A crowd including California governor Frederick Low and Nevada governor Henry Blasdel gathered in front of Congress Hall on Bush Street to hear Twain’s talk. He intended to add final remarks summing up San Francisco, what it had been and would be. He would speak of its destiny. Now there were 20 blocks, 1,500 new homes and offices, fireproof buildings.
As he waited for the lecture to begin, Tom Sawyer wriggled in his seat next to Mary Bridget, his mind occupied by the $183 he owed in delinquent property taxes. At 8 p.m. the gaslights dimmed. Twain stepped to the podium. Solemn-faced, he shuffled a stack of ragged pages, dropping them in feigned confusion until he had the crowd laughing. “And whenever a joke did fall,” he recalled in Roughing It in 1872, “and their faces did split from ear to ear, Sawyer, whose hearty countenance was seen looming redly in the center of the second row, took it up, and the house was carried handsomely. The explosion that followed was the triumph of the evening. I thought that honest man Sawyer would choke himself.”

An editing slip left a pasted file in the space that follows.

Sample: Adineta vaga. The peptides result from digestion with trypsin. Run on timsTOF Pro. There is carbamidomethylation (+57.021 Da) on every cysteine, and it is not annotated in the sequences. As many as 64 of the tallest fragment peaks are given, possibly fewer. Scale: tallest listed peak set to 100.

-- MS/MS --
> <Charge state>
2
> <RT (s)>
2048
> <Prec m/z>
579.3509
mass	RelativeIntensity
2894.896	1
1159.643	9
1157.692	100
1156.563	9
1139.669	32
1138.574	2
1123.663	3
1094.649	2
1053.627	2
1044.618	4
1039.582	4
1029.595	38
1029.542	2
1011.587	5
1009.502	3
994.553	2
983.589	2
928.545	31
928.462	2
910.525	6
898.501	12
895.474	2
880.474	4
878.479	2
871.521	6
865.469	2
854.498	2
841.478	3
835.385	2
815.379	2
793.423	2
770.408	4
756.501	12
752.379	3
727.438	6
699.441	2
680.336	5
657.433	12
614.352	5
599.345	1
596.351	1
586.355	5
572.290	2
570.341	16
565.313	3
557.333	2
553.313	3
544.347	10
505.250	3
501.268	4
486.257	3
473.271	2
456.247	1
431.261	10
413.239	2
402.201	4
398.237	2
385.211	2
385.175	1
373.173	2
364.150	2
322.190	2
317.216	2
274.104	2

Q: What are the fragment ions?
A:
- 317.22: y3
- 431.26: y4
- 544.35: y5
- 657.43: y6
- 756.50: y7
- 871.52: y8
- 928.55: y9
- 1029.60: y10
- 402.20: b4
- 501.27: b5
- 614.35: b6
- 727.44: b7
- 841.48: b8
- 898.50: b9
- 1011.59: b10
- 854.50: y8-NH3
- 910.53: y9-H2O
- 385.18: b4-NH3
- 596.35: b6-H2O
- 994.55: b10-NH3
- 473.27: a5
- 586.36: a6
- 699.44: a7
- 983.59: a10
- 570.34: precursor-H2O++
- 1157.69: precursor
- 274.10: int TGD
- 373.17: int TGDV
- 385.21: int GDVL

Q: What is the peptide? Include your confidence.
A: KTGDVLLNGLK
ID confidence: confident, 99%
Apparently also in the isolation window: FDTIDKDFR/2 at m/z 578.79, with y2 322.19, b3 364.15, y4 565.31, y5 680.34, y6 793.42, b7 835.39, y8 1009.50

He seemed to be speaking directly to Sawyer when he said that the time was drawing near when prosperity lay upon the land. “I am bidding the old city and my old friends a kind, but not a sad farewell, for I know that when I see this home again, the changes that will have been wrought upon it will suggest no sentiment of sadness; its estate will be brighter, happier and prouder a hundred fold than it is this day. This is its destiny!”